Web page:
Parrot understands concept akin to zero

Jul 09, 2005

A Brandeis University researcher in Massachusetts has shown that an African grey parrot understands a numerical concept akin to zero.

Zero is an abstract notion that humans don't typically understand until ages 3 or 4.

Alex, a 28-year-old African grey parrot, lives in the lab run by comparative psychologist and cognitive scientist Dr. Irene Pepperberg. The parrot spontaneously and correctly used the label "none" during a testing session of his counting skills to describe an absence of a numerical quantity on a tray.

The discovery prompted a series of trials in which Alex consistently demonstrated the ability to identify zero quantity by saying the label "none."

The findings, published in the current issue of The Journal of Comparative Psychology, add to a growing body of scientific evidence that the avian brain, though physically and organizationally different from the mammalian cortex, is capable of higher cognitive processing than previously thought.

Copyright 2005 by United Press International

Explore further: Violence rates can be halved in just 30 years, say leading experts

add to favorites email to friend print save as pdf

Related Stories

Beat-keeping sea lion shows surprising rhythmic ability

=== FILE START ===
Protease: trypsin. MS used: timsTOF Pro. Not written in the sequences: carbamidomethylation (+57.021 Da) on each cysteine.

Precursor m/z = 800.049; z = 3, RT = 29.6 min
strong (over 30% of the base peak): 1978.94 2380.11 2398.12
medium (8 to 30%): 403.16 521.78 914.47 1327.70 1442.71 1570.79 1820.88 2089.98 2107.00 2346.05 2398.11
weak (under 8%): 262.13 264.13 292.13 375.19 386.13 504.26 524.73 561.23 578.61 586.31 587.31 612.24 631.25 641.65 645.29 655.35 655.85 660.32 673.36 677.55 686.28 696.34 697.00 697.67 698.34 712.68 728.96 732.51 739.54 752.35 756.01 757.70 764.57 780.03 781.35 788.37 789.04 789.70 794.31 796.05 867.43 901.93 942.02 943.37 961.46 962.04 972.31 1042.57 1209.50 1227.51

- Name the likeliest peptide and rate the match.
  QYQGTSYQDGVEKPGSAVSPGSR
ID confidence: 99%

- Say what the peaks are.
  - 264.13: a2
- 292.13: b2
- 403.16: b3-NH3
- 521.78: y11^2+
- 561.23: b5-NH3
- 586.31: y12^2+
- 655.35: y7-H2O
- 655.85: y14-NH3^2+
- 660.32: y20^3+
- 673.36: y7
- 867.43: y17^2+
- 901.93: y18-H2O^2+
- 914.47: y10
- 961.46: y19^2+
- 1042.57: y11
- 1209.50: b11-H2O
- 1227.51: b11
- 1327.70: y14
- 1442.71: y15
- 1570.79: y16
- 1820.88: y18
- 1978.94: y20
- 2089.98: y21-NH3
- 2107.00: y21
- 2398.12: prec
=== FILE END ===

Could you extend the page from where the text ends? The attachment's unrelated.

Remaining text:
Feb 15, 2014

Ronan, a California sea lion at Long Marine Laboratory at the University of California, Santa Cruz, became an Internet sensation last year when UCSC scientists published a paper describing her ability to ...

Talk to the animals (w/ video)

May 02, 2011

When African Grey parrots talk, do they mimic sounds or consciously understand their speech? Irene Pepperberg, a comparative psychologist at both Brandeis and Harvard universities believes African Greys actually ...

Laugh and apes laugh with you

Mar 02, 2011

(PhysOrg.com) -- Just like humans, chimpanzees mimic the laughter of their playmates even if they don't find the situation as 'funny'.

Birds can dance, really

Apr 30, 2009

Researchers at Harvard University have found that humans aren't the only ones who can groove to a beat -- some other species can dance, too. This capability was previously believed to be specific to humans. ...

Recommended for you

Entrepreneurs aren't overconfident gamblers

6 hours ago

Leaving one's job to become an entrepreneur is inarguably risky. But it may not be the fear of risk that makes entrepreneurs more determined to succeed. A new study finds entrepreneurs are also concerned about what they might ...

New branch added to European family tree

8 hours ago

The setting: Europe, about 7,500 years ago. Agriculture was sweeping in from the Near East, bringing early farmers into contact with hunter-gatherers who had already been living in Europe for tens of thousands ...

User comments : 0